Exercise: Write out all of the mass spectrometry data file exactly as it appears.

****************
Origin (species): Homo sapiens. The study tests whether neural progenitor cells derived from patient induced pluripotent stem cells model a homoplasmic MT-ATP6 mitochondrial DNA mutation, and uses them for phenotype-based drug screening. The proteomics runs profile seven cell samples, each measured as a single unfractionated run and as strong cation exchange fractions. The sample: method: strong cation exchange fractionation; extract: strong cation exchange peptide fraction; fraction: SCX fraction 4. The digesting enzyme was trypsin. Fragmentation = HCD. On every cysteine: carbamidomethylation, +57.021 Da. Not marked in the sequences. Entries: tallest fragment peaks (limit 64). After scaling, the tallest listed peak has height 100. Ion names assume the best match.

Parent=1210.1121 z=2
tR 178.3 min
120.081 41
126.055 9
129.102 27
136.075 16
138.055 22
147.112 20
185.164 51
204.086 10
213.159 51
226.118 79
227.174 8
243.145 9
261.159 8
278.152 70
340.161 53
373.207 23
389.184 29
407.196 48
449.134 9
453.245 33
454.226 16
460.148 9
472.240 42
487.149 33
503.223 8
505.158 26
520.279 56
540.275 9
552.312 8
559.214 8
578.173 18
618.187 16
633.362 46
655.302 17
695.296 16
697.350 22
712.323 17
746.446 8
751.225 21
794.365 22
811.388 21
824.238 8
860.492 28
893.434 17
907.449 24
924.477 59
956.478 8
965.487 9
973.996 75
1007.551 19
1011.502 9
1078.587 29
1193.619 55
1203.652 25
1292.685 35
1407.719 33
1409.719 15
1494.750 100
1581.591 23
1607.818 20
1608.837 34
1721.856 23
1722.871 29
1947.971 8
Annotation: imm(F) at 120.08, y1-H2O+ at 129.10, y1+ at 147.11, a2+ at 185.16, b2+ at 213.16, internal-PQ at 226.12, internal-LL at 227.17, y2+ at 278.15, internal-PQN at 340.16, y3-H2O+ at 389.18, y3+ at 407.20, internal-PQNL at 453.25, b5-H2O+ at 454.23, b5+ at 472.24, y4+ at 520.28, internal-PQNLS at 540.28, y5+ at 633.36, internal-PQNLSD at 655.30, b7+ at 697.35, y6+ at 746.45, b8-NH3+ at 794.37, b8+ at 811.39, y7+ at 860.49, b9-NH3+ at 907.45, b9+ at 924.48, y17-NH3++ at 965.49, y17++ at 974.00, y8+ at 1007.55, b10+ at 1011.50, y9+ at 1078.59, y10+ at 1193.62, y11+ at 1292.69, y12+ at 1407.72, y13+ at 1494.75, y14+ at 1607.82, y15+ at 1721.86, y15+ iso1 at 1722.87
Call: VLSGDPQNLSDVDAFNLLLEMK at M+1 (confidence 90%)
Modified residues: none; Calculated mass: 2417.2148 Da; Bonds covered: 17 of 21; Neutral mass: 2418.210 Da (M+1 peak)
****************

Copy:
Origin (species): Homo sapiens. The study tests whether neural progenitor cells derived from patient induced pluripotent stem cells model a homoplasmic MT-ATP6 mitochondrial DNA mutation, and uses them for phenotype-based drug screening. The proteomics runs profile seven cell samples, each measured as a single unfractionated run and as strong cation exchange fractions. The sample: method: strong cation exchange fractionation; extract: strong cation exchange peptide fraction; fraction: SCX fraction 4. The digesting enzyme was trypsin. Fragmentation = HCD. On every cysteine: carbamidomethylation, +57.021 Da. Not marked in the sequences. Entries: tallest fragment peaks (limit 64). After scaling, the tallest listed peak has height 100. Ion names assume the best match.

Parent=1210.1121 z=2
tR 178.3 min
120.081 41
126.055 9
129.102 27
136.075 16
138.055 22
147.112 20
185.164 51
204.086 10
213.159 51
226.118 79
227.174 8
243.145 9
261.159 8
278.152 70
340.161 53
373.207 23
389.184 29
407.196 48
449.134 9
453.245 33
454.226 16
460.148 9
472.240 42
487.149 33
503.223 8
505.158 26
520.279 56
540.275 9
552.312 8
559.214 8
578.173 18
618.187 16
633.362 46
655.302 17
695.296 16
697.350 22
712.323 17
746.446 8
751.225 21
794.365 22
811.388 21
824.238 8
860.492 28
893.434 17
907.449 24
924.477 59
956.478 8
965.487 9
973.996 75
1007.551 19
1011.502 9
1078.587 29
1193.619 55
1203.652 25
1292.685 35
1407.719 33
1409.719 15
1494.750 100
1581.591 23
1607.818 20
1608.837 34
1721.856 23
1722.871 29
1947.971 8
Annotation: imm(F) at 120.08, y1-H2O+ at 129.10, y1+ at 147.11, a2+ at 185.16, b2+ at 213.16, internal-PQ at 226.12, internal-LL at 227.17, y2+ at 278.15, internal-PQN at 340.16, y3-H2O+ at 389.18, y3+ at 407.20, internal-PQNL at 453.25, b5-H2O+ at 454.23, b5+ at 472.24, y4+ at 520.28, internal-PQNLS at 540.28, y5+ at 633.36, internal-PQNLSD at 655.30, b7+ at 697.35, y6+ at 746.45, b8-NH3+ at 794.37, b8+ at 811.39, y7+ at 860.49, b9-NH3+ at 907.45, b9+ at 924.48, y17-NH3++ at 965.49, y17++ at 974.00, y8+ at 1007.55, b10+ at 1011.50, y9+ at 1078.59, y10+ at 1193.62, y11+ at 1292.69, y12+ at 1407.72, y13+ at 1494.75, y14+ at 1607.82, y15+ at 1721.86, y15+ iso1 at 1722.87
Call: VLSGDPQNLSDVDAFNLLLEMK at M+1 (confidence 90%)
Modified residues: none; Calculated mass: 2417.2148 Da; Bonds covered: 17 of 21; Neutral mass: 2418.210 Da (M+1 peak)